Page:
Nitroglycerin and calcium antagonists are direct dilators of large coronary arteries. Their amelioration of myocardial ischemia may be in part related to their dilating action on coronary stenoses. The present study was done to determine if the effects of calcium antagonists and nitroglycerin on large coronary arterial diameter are additive. External circumflex coronary arterial diameter was measured by sonomicrometry in 16 awake, instrumented dogs. Intravenous nifedipine (mean dose 30 ± 4 μg/kg) caused dilation of the circumflex coronary artery (4.01 ± 0.13 to 4.10 ± 0.12 mm, p < 0.05). The addition of intravenous nitroglycerin (10 to 20 μg/kg) caused further coronary arterial dilation (4.10 ± 0.12 to 4.13 ± 0.12 mm, p < 0.05). Intravenous verapamil (mean dose 520 ± 77 μg/kg) also caused dilation of the circumflex coronary artery (4.14 ± 0.35 to 4.26 ± 0.35 mm, p < 0.05). The addition of intravenous nitroglycerin caused further dilation (4.26 ± 0.35 to 4.31 ± 0.35 mm, p < 0.05). Intravenous diltiazem (mean dose 640 ± 140 μg/kg) caused circumflex coronary arterial dilation in four of the five dogs studied (mean change 4.14 ± 0.36 to 4.21 ± 0.33 mm). The addition of intravenous nitroglycerin caused further circumflex coronary dilation (4.21 ± 0.33 to 4.26 ± 0.33 mm, p < 0.05). Therefore, the effects of nitroglycerin and each of these three calcium antagonists on large coronary diameter are additive, with the combination of nitroglycerin and the calcium antagonist causing more large coronary dilation than the calcium antagonist alone.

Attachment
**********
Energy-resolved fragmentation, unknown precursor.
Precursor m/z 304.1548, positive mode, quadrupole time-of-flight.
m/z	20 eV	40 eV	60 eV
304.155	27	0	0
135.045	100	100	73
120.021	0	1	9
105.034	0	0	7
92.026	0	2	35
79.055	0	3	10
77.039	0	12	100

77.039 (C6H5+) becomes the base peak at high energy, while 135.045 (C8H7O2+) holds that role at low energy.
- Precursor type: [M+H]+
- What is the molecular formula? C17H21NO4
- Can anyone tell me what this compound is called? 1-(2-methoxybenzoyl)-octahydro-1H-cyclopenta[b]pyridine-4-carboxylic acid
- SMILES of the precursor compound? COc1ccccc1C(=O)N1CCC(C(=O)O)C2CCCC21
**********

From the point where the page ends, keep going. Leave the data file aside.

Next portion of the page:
Bibliographical noteFunding Information:
From the Department of Medicine, Cardiovascular Minnesota Medical School. This work was supported by the United States Public Health Service grants HL-31510 and HL-20598 from the National Heart, Lung, and Blood Institute of the National Institutes of Health, Bethesda, Md; by a grant-in-aid from the American Heart Association, Dallas, Texas; and by funds contributed in part by the American Heart Association, Minnesota Affiliate, Minneapolis, Minn. Received for publication July 30, 1987; accepted Jan. 4, 1988. Reprint requests: Jeffrey S. Schwartz, M.D., Dept. of Medicine, State University of New York at Buffalo, The Buffalo General Hospital, 100 High St., Buffalo, NY 14203.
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